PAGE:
Around the world, cities are taking the lead on addressing the challenge of climate change. While senior governments stall, urban leaders are responding to the urgent need to make our cities more resilient as climate change impacts intensify. 
 
In Vancouver, we are aggressively pursuing our goal to be the greenest city in the world by 2020. It's a bold goal, but in working toward it, we are protecting our environment and growing our economy. The successful cities of the future will be those making the investments and changes necessary to adapt to the impacts of climate change. Climate change poses a serious risk to global economic and social stability, and resilient cities will prove to be attractive draws for people and capital. 
 
With decisive leadership, the everyday decisions of city governments can prepare our communities for climate change. By considering climate change when we evaluate new development or infrastructure proposals, cities can save lives, create jobs, and improve our streets and neighbourhoods.
 
A clear price on carbon enables governments, businesses, non-profits and citizens to make smarter decisions that will have real impact. Innovative businesses aren't waiting for governments to act; many are already internally pricing greenhouse gas emissions to gain a competitive edge. The forward-thinking businesses and regions that price carbon today will have more flexibility and capacity to respond to the uncertain conditions tomorrow.

It’s not the How; It’s the Why

Shanta Devarajan's picture

Hardly a week goes by without my hearing the statement, “It’s not the What; it’s the How.”  On the reform of energy subsidies in the Middle East and North Africa, for instance, the discussion is focused not on whether subsidies should be reformed (everyone agrees they should be), but on how the reform should be carried out.  Similar points are made about business regulations, education, agriculture, or health. I confess to having written similar things myself.  And there is no shortage of such proposals on this blog
 
Reforms are needed because there is a policy or institutional arrangement in place that has become counterproductive.  But before suggesting how to reform it, we should ask why that policy exists at all, why it has persisted for so long, and why it hasn’t been reformed until now.  For these policies didn’t come about by accident.  Nor have they remained because somebody forgot to change them.  And they are unlikely to be reformed just because a policymaker happens to read a book, article or blog post entitled “How to reform…”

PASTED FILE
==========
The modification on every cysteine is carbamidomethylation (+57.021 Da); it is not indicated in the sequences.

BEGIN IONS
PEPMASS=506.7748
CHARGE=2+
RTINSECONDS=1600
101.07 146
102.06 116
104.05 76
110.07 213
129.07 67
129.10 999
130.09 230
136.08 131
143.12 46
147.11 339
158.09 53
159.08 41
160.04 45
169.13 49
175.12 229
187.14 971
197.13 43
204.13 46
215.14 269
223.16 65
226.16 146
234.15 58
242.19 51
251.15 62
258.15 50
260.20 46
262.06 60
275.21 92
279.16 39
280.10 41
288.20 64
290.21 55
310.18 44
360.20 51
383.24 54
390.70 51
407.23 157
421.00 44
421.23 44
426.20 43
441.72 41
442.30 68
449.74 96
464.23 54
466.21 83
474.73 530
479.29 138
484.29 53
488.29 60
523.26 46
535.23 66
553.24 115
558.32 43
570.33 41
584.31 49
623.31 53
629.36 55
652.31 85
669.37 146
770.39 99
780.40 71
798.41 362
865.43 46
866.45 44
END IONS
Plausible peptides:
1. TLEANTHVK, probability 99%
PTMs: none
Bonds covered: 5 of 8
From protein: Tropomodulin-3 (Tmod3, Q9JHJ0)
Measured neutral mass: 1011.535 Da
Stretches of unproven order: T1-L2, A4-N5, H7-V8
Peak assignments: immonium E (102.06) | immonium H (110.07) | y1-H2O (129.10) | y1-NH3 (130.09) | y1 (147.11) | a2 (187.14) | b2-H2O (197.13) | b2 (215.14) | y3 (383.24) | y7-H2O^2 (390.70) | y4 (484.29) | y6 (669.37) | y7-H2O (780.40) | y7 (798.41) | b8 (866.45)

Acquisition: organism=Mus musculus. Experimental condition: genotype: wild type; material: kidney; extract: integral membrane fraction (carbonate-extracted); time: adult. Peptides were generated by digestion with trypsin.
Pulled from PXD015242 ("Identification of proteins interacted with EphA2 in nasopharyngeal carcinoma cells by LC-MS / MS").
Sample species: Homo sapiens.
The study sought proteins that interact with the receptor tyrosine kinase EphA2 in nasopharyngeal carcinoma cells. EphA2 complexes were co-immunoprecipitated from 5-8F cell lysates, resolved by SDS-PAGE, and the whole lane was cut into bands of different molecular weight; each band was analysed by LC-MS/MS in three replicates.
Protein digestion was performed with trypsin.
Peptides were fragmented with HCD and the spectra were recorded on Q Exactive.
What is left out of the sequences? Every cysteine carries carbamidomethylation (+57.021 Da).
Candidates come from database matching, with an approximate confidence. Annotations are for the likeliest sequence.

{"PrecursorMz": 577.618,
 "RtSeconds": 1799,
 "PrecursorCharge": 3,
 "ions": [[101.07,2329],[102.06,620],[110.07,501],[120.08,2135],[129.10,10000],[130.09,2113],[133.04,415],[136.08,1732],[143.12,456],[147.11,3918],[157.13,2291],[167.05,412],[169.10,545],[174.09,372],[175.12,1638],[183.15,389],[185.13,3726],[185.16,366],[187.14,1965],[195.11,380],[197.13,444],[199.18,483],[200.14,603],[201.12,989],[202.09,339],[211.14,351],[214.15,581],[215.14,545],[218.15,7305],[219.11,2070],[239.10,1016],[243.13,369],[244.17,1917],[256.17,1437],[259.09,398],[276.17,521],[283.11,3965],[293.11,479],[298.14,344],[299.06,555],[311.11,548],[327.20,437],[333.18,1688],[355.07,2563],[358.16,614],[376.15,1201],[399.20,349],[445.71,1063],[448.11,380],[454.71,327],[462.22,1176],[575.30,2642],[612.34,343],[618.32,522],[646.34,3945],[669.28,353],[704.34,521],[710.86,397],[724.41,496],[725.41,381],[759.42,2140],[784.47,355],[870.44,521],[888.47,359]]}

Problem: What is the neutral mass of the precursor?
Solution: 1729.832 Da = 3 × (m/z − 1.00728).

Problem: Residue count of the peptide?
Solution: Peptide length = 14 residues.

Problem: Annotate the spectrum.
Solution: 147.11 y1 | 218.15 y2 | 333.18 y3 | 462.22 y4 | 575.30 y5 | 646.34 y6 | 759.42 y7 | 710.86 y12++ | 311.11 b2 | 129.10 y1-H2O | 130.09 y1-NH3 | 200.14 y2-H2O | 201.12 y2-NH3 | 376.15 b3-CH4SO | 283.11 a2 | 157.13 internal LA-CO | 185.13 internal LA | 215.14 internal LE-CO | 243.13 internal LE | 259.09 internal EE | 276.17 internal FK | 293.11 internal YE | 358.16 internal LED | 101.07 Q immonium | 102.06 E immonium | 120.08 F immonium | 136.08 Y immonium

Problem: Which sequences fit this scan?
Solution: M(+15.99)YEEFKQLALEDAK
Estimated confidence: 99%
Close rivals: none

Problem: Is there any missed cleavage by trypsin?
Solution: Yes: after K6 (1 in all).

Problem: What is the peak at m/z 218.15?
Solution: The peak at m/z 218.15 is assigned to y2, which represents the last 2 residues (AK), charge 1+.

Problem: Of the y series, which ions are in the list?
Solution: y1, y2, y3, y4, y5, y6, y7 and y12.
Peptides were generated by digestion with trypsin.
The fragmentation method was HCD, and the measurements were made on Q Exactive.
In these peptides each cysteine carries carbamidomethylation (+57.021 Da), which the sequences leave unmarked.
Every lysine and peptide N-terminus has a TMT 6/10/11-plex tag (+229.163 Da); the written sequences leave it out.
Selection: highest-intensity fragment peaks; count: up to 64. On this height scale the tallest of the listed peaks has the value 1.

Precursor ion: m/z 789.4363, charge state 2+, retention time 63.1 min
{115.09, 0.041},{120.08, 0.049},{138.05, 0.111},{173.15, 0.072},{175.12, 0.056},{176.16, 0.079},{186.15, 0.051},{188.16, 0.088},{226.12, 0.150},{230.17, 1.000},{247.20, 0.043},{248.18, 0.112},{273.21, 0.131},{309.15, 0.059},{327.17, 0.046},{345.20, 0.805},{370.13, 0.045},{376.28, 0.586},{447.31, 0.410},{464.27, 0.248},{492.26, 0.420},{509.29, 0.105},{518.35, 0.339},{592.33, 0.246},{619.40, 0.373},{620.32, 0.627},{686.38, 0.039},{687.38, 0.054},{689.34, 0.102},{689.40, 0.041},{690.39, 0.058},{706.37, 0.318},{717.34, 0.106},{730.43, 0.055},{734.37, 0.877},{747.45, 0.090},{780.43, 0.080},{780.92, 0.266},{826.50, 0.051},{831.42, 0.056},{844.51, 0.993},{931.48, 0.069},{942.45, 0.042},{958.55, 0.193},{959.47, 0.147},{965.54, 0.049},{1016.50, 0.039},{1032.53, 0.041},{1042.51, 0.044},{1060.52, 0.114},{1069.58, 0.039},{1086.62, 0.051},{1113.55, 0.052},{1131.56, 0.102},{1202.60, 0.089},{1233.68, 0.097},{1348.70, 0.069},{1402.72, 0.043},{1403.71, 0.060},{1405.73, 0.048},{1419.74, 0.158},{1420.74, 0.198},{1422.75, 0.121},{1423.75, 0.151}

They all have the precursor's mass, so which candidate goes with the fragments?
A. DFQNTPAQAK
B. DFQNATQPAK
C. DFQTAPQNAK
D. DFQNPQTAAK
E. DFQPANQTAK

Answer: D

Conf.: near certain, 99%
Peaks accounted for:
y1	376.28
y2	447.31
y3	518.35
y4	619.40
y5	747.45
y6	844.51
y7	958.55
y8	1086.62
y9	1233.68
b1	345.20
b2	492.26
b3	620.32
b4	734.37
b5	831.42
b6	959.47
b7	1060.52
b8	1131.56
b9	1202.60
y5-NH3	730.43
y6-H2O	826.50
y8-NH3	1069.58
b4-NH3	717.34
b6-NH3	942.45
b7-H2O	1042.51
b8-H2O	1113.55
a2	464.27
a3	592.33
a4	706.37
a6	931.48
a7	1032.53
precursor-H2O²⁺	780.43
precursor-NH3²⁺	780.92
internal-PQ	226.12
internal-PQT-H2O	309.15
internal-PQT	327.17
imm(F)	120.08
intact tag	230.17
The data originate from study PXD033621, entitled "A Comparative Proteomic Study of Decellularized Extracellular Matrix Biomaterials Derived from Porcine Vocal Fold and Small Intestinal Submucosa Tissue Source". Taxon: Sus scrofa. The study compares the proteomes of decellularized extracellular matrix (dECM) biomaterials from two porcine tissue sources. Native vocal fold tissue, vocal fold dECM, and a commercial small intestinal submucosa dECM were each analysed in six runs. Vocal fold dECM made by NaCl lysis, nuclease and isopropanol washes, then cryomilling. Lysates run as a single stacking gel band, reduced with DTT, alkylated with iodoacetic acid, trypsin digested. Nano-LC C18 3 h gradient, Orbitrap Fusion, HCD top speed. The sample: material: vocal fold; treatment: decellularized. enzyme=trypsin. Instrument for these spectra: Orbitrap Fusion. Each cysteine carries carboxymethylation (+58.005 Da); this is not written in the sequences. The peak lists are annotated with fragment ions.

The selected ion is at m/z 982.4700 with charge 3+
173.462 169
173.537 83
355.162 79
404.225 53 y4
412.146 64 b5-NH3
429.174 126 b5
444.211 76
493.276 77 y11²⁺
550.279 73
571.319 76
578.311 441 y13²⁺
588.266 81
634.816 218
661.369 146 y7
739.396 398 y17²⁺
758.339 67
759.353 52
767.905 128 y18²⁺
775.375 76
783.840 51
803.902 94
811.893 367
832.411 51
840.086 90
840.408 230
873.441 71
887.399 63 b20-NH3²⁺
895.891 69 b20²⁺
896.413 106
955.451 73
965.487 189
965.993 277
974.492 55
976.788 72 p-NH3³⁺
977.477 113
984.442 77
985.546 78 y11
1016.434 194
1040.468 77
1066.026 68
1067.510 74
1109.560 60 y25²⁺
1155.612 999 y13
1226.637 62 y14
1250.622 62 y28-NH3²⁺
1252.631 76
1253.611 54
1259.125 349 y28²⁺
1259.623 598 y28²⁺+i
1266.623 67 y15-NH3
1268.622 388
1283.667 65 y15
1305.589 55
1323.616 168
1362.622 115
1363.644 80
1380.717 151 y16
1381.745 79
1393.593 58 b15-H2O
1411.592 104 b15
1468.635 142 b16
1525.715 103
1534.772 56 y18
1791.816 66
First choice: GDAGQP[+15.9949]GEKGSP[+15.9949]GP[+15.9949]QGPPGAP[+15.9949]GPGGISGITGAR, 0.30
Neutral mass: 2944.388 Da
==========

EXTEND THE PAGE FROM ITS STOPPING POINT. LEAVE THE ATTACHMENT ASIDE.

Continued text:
Can we accelerate energy efficiency by using less fuel?

Marc Juhel's picture
Many of us drive cars on a regular basis, particularly in developed countries, but perhaps rarely think about how we could reduce the impact of our driving on the environment.  In other words, what are some of the policies and specific actions that could facilitate greater improvements in energy efficiency in the vehicles sector?

Questions like these were at the center of discussions at the Fuel Economy Accelerator Symposium held in Paris last week. The event, organized by the Global Fuel Economy Initiative (GFEI), was hosted by the French Ministry of Ecology, Sustainable Development and Energy.  I represented the World Bank at this event, which took place on the heels of the UN Secretary General’s upcoming Climate Conference in New York, scheduled for late September. As a result, the topic of the fuel economy and energy efficiency is especially timely and relevant.

Doubling the global rate of improvement in energy efficiency by 2030 is one of the three major objectives of Sustainable Energy for All (SE4ALL), an initiative led by the UN Secretary-General and the President of the World Bank Group. The other two goals by 2030 are to provide universal access to electricity and modern cooking solutions, and to double the share of renewable energy in the global energy mix. 

Tokyo, an urban carbon cap-and-trade pioneer, supports putting a price on carbon

Yoichi Masuzoe's picture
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By Yoichi Masuzoe, Governor of Tokyo
 
The IPCC’s Fifth Assessment Report firmly centered on the reality of human-driven climate change. If we don’t take immediate and tangible steps to reduce the consequences of these actions, we will face an environmental crisis that will have a major impact on mankind’s existence. Here in Tokyo, we are extremely concerned about this danger, as it poses a huge threat to our goal of becoming a sustainable and environmentally-friendly city.
 
In the year 2030, it is estimated that the number of people living in urban areas will exceed 60 percent of the world’s population, and measures at the city level are now crucial. The effects of climate change are already becoming apparent in a range of forms, and Tokyo is no exception. Tokyo has undertaken several measures to mitigate these effects, including launching the world’s first urban cap-and-trade program. In addition, Tokyo is implementing a number of pioneering initiatives, such as measures to counteract storm surges and floods, as well as major earthquakes, and advancing urban planning to realize a more resilient city.